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RE: [rdfmsQnameUriMapping-6] CLOSED: Algorithm for creating a URI from a QName?

From: Bullard, Claude L (Len) <clbullar@ingr.com>
Date: Wed, 10 Dec 2003 14:39:37 -0600
Message-ID: <15725CF6AFE2F34DB8A5B4770B7334EE03F9F043@hq1.pcmail.ingr.com>
To: 'Tim Bray' <tbray@textuality.com>
Cc: www-tag@w3.org

I don't know if this helps, but it was informative to me.


Ernst Mally makes the distinction between "exemplifying" 
and "encoding" a property.  

"Mally's distinction between exemplifying and encoding a property is
formally represented in the theory as the distinction between the atomic
formulas `Fx' (`x exemplifies F') and `xF' (`x encodes F')."


The example is given that one should not say "Sherlock Holmes IS a
detective" given 
that Holmes is fictional and this assignment should be 
reserved for real, not fictional or abstract properties.
Instead, Mally proposed the operator "encodes" such 
that when one states this, one is saying that Holmes 
has the pattern properties of a detective.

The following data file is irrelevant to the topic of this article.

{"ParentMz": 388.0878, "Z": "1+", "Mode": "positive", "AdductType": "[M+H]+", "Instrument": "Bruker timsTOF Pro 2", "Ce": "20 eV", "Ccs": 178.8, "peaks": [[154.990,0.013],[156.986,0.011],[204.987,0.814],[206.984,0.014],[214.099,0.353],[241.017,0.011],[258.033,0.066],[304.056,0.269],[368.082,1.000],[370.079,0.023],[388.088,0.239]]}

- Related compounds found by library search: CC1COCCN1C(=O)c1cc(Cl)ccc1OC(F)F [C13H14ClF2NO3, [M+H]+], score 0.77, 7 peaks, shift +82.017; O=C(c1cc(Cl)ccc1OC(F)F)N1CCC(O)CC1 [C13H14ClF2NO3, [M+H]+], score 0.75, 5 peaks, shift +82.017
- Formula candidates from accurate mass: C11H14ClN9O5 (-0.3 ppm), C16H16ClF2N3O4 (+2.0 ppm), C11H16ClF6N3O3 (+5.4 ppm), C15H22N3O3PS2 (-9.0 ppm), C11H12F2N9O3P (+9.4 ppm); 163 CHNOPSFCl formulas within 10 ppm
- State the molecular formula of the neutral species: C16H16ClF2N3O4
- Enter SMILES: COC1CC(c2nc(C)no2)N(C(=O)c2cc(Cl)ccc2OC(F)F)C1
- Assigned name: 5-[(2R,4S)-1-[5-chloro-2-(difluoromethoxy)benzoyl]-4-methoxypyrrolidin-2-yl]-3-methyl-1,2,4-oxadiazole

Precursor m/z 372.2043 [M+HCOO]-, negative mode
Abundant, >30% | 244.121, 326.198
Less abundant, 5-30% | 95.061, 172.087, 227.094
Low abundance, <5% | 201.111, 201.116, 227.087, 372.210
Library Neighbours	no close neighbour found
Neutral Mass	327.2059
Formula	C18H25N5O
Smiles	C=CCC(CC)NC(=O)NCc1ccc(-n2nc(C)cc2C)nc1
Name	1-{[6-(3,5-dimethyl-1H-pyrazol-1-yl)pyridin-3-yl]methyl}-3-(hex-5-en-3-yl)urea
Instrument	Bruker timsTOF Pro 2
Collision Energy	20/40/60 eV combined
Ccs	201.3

"Whereas we can identify and individuate concrete objects in terms of their
spatiotemporal location, we must identify and individuate abstract objects
in some other way, for abstract objects are not the kind of thing that could
have a location in spacetime. Encoding provides the means of identifying and
individuating abstract objects. The properties that an abstract object
encodes are part of its intrinsic nature---they are even more essential to
it than the properties that such objects exemplify necessarily."

Would one then say when defining resources that a 
resource 'encodes' its representations.  That would 
be particularly true of elements and attributes, it seems.

"To extend Mally's idea to its logical conclusion, therefore, we simply
assert the following two principles: 

For each group of properties, there is an abstract object that encodes just
the properties in that group. 
Abstract objects x and y are identical if and only they (necessarily) encode
the same properties."


From: Tim Bray [mailto:tbray@textuality.com]

The Namespaces Rec succeeds in making XML vocabularies into Web 
resources.  It did not attempt to make elements and attributes, as 
abstractions, into Web resources. That would have been a worthy goal, 
but would have required the invention of quite a bit more new 
Received on Wednesday, 10 December 2003 15:39:41 UTC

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